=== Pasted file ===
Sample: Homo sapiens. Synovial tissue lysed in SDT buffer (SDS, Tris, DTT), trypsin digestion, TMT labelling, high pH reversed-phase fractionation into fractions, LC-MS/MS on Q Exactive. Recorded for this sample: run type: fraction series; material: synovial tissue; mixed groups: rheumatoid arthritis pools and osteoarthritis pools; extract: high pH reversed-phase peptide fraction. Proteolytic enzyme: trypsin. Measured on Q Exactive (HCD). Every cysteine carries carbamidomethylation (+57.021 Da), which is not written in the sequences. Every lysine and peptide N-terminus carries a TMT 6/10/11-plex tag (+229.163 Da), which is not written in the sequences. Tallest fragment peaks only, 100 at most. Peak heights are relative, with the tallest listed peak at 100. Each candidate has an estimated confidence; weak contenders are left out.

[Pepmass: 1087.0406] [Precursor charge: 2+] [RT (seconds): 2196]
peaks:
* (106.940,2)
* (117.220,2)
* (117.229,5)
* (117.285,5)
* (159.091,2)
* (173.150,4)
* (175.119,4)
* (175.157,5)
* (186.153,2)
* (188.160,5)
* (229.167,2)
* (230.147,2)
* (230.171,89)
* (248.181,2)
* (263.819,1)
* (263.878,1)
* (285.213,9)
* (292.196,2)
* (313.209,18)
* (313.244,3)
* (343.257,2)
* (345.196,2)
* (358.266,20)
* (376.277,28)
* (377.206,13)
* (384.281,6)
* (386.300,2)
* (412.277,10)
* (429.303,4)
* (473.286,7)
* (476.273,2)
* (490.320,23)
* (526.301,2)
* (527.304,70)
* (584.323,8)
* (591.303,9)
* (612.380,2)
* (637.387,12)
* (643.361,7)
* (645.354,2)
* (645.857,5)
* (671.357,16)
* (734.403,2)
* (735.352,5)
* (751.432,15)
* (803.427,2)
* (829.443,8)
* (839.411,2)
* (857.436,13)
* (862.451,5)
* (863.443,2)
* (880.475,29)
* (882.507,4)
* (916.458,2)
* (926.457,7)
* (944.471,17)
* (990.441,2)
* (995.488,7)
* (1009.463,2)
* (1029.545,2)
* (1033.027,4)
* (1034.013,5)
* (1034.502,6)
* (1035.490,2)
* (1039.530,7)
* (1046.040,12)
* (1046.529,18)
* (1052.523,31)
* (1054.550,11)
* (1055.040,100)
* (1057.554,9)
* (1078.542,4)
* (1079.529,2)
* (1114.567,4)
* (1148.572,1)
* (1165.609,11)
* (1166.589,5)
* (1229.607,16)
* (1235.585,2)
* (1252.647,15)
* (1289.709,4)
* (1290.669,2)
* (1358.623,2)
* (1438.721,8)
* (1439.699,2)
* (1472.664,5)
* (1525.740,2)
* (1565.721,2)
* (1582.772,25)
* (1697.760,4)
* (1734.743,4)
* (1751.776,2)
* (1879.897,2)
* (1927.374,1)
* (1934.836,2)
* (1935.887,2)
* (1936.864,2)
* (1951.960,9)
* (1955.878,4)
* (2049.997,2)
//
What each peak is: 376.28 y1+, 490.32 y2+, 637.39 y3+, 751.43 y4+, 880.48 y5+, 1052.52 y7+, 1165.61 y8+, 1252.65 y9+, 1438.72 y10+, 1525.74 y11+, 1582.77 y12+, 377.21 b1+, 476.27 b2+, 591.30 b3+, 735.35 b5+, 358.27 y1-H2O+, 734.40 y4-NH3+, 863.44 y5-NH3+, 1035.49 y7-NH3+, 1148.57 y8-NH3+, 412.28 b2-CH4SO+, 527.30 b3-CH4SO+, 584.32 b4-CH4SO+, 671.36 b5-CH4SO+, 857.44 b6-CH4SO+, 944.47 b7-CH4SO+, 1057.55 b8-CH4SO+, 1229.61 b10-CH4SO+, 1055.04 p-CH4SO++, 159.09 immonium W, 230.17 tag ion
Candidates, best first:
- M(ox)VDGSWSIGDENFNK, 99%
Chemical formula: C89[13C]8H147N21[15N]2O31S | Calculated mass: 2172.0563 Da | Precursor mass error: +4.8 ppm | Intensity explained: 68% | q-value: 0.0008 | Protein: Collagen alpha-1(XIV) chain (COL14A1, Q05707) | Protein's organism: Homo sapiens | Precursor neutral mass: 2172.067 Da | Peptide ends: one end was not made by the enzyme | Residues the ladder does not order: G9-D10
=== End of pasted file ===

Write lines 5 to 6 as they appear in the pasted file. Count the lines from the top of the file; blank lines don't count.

* (117.220,2)
* (117.229,5)